Carilion Clinic has postponed plans to build a new mental health center as part of a $300-million expansion of its southwest Roanoke campus.
The financial impact of the coronavirus pandemic is to blame for the delay, according to the hospital system.
Instead, Carilion intends to renovate its existing behavioral health building on Jefferson Street near McClanahan Street and construct a 300- to 600-car parking garage next-door where a new mental health hospital would have been located, city records show.
Carilion’s thinking emerged in a June request to Roanoke’s planning department, seeking a tweak to its plans for a new parking garage.
But some members of Roanoke City Council on Monday expressed disappointment with the decision to hold off on a new mental health hospital.
“I am, too, very disappointed that it won’t be moving forward with this plan, but I hope it will be soon,” Vice Mayor Trish White-Boyd said.
Councilman Bill Bestpitch echoed White-Boyd’s view, and noted that Carilion in a 2021 report identified access to mental health services as the community’s top need.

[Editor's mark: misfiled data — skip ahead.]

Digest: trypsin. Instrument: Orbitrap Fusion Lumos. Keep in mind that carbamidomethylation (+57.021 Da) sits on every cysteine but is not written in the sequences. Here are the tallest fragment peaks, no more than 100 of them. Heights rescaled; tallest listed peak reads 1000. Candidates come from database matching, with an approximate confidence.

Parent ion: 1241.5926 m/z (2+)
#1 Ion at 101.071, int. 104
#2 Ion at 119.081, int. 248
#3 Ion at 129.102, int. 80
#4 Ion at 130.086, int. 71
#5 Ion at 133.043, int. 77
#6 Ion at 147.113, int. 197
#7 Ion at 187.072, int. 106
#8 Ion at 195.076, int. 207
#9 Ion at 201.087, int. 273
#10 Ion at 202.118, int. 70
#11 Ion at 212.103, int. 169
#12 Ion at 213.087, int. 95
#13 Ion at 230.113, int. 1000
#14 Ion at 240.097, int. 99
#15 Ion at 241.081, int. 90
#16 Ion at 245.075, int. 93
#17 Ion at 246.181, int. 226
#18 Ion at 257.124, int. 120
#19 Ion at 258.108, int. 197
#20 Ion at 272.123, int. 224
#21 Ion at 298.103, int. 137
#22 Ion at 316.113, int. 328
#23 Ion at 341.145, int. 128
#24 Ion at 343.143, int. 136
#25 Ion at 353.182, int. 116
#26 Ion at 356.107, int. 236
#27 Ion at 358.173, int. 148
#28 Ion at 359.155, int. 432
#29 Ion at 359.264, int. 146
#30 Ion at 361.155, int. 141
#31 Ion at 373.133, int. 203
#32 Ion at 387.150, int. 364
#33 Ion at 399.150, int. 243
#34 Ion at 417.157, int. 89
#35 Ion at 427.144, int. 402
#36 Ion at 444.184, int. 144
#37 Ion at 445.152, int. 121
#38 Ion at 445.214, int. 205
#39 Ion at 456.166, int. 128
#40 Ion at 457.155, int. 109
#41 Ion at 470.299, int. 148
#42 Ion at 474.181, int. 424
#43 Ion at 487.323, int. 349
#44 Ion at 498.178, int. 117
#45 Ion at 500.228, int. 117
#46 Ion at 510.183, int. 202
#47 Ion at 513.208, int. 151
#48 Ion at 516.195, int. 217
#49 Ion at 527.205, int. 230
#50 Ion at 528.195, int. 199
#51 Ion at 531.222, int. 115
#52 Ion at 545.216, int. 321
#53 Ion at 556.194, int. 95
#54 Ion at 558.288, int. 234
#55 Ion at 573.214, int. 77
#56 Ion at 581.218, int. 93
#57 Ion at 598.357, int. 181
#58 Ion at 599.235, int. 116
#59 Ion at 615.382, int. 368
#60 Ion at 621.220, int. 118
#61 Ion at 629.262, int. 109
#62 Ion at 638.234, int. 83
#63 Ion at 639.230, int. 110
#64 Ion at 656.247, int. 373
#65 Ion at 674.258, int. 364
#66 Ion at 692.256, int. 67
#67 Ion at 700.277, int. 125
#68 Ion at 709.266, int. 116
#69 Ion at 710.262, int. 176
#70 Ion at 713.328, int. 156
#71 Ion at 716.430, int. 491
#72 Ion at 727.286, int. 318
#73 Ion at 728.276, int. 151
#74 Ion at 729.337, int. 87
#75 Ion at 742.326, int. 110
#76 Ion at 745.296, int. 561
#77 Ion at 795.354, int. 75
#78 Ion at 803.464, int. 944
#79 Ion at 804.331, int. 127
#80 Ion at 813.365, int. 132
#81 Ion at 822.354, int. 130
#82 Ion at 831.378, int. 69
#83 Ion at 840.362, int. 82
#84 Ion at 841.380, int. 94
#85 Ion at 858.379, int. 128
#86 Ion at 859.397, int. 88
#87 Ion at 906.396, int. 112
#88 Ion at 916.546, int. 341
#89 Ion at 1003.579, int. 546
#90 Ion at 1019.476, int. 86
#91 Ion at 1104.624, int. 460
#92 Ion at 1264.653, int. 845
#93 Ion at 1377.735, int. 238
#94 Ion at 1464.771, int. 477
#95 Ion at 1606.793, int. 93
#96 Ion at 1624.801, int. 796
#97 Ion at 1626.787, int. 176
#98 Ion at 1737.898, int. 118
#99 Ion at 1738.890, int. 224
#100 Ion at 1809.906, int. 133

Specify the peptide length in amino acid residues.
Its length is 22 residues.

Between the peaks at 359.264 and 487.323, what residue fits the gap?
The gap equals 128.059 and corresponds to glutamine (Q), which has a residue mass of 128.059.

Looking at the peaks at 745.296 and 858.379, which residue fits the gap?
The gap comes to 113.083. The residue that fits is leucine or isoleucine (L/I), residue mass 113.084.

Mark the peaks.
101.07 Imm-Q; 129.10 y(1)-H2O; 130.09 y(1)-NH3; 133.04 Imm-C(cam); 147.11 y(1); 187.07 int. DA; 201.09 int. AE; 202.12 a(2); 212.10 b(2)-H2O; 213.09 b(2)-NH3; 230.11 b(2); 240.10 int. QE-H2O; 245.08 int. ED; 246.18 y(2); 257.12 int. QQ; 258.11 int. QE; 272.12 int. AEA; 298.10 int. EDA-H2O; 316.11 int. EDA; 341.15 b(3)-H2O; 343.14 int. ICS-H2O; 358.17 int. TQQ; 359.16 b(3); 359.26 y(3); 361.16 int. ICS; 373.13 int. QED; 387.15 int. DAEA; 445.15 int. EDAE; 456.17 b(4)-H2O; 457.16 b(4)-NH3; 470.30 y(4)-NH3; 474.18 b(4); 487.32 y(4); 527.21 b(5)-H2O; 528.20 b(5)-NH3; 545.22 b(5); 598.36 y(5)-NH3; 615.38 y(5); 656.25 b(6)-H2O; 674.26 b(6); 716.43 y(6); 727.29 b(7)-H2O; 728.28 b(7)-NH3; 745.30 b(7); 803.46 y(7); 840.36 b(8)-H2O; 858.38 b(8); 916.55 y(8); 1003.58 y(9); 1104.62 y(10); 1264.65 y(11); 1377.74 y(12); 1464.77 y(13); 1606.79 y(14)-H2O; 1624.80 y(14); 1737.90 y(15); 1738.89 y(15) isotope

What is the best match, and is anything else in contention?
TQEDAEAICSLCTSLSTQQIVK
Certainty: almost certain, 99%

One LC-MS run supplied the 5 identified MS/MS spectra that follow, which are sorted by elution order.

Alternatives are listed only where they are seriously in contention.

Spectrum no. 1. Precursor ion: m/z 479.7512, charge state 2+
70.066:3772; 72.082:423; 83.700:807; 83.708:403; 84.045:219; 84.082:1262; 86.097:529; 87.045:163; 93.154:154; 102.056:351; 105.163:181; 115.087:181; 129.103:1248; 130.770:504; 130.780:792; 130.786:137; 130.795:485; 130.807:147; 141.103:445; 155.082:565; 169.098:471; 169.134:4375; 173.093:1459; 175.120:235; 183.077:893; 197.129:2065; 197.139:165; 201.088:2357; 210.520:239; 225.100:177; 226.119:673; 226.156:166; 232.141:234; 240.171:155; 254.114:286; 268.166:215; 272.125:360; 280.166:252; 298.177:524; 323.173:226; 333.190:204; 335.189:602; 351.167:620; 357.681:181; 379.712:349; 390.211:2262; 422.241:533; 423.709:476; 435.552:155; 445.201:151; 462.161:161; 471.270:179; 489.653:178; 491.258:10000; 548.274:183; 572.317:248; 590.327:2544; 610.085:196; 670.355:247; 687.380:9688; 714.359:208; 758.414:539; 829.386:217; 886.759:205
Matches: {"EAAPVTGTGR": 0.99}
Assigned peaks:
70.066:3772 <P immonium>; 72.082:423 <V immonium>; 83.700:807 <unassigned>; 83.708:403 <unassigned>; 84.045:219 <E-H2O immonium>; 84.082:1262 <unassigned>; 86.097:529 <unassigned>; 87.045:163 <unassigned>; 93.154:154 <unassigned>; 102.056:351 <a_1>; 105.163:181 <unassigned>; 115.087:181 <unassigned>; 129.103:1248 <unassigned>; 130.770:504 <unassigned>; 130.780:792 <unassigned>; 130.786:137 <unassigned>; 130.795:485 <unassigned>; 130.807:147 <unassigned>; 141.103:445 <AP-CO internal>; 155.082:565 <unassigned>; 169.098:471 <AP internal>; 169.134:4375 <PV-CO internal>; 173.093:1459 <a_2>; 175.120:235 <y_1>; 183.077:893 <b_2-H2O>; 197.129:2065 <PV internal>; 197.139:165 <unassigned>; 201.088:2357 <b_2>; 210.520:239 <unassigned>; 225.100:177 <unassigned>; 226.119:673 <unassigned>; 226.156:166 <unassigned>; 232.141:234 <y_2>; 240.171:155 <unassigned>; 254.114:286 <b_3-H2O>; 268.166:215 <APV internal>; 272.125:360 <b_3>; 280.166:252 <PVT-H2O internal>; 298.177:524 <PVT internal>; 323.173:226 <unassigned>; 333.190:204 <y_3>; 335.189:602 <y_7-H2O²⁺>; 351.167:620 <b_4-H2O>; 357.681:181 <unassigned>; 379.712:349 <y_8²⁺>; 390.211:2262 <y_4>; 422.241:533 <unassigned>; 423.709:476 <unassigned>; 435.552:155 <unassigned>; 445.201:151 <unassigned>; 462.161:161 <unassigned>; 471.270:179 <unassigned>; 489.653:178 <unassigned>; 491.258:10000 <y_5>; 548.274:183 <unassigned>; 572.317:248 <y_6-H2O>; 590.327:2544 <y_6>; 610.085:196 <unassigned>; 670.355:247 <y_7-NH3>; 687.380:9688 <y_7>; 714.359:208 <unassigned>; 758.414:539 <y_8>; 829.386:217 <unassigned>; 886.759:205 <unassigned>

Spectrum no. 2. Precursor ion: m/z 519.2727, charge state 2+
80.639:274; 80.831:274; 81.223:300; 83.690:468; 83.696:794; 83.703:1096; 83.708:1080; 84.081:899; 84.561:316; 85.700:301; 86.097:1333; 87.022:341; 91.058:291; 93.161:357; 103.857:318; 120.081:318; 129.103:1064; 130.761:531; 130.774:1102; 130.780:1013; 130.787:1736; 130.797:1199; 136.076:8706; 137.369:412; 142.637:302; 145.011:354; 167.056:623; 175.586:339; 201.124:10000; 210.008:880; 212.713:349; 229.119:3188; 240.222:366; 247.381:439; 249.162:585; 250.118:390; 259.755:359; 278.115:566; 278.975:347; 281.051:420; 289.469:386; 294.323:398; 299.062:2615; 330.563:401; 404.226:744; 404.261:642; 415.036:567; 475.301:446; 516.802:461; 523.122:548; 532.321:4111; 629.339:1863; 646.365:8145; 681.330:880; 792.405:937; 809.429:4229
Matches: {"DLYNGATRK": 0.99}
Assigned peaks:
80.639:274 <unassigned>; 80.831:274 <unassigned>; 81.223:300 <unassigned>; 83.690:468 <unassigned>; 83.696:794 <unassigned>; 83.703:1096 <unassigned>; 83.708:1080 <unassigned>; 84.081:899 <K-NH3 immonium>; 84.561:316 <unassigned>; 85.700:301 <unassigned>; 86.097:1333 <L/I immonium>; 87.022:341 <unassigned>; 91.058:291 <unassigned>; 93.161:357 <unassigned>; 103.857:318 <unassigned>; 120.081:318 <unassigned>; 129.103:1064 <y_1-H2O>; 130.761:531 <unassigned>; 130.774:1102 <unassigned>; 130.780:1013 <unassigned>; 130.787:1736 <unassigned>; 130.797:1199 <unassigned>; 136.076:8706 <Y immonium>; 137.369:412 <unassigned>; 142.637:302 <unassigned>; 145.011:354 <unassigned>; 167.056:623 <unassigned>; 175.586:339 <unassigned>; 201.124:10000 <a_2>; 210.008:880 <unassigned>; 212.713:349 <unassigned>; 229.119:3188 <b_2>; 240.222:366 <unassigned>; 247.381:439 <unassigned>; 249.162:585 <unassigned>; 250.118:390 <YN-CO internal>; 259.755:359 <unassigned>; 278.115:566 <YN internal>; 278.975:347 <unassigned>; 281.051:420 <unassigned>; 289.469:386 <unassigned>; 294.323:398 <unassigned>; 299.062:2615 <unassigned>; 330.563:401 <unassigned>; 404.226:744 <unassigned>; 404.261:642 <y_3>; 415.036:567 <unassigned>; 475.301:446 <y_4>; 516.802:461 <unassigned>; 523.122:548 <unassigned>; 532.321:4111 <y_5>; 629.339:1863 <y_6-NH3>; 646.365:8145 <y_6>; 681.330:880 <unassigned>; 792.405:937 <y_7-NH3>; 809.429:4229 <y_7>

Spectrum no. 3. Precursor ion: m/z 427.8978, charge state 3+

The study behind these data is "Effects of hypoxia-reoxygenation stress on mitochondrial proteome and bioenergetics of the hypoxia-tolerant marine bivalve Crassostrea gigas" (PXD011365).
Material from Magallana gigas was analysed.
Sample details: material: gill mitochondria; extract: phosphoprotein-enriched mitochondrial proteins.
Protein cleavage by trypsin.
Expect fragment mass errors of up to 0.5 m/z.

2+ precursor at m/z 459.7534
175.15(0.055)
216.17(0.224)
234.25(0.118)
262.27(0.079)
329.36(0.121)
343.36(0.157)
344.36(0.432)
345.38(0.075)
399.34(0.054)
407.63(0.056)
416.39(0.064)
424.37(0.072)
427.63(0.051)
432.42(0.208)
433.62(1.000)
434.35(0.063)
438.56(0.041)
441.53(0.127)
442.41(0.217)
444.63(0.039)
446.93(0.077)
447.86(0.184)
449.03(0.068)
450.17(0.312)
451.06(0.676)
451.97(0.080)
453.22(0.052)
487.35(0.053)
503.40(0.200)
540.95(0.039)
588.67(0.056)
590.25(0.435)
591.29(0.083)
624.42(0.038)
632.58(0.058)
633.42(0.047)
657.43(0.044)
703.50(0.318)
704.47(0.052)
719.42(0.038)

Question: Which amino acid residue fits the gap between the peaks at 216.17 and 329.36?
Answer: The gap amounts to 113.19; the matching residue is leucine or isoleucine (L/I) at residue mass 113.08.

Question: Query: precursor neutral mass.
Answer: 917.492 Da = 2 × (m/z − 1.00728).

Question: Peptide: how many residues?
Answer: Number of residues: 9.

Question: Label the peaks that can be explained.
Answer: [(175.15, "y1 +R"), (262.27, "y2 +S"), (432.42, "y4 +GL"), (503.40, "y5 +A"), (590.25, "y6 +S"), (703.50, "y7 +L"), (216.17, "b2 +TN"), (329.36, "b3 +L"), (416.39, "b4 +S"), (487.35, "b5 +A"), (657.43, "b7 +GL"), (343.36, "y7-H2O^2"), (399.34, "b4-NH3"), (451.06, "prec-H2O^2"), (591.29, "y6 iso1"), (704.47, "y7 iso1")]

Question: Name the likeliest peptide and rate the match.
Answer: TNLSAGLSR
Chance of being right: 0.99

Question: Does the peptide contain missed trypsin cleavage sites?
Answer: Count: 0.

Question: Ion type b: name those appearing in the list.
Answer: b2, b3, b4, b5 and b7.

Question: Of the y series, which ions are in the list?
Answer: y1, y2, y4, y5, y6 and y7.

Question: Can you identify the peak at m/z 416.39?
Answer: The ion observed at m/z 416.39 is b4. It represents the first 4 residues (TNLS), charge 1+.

“Mental health hasn’t been pushed off, it’s been pushed back a little bit,” Bestpitch said. “As time and circumstances allow, we will see a top-notch medical center facility, a hospital, for behavioral health.”
Carilion’s current behavioral health building dates back to 1960, city records show. In 2019 planning documents, the hospital said it has provided behavioral health services at the location for the last 30 years. Care includes outpatient mental health and substance abuse treatment.
“Over the past several years the current facilities have been found to be inadequate to meet the growing needs of the hospital and the community,” Carilion wrote in 2019.
The current building consists of about 100,000 square feet. Carilion had hoped to construct a new facility next-door that would provide 165,000 square feet, mostly in a five- to seven-story building on Jefferson Street.
“Because of the financial impact of the pandemic, we are evaluating a variety of options for the current mental health building on Jefferson Street,” Carilion spokeswoman Hannah Curtis said Monday in an emailed statement. “Expansion of mental health services remains a priority for our organization, and we are actively working on several options to provide increased access and services to our communities. Throughout the project, we’re continuing to work closely with our surrounding neighbors and other community partners. We will share updates as soon as they are finalized.”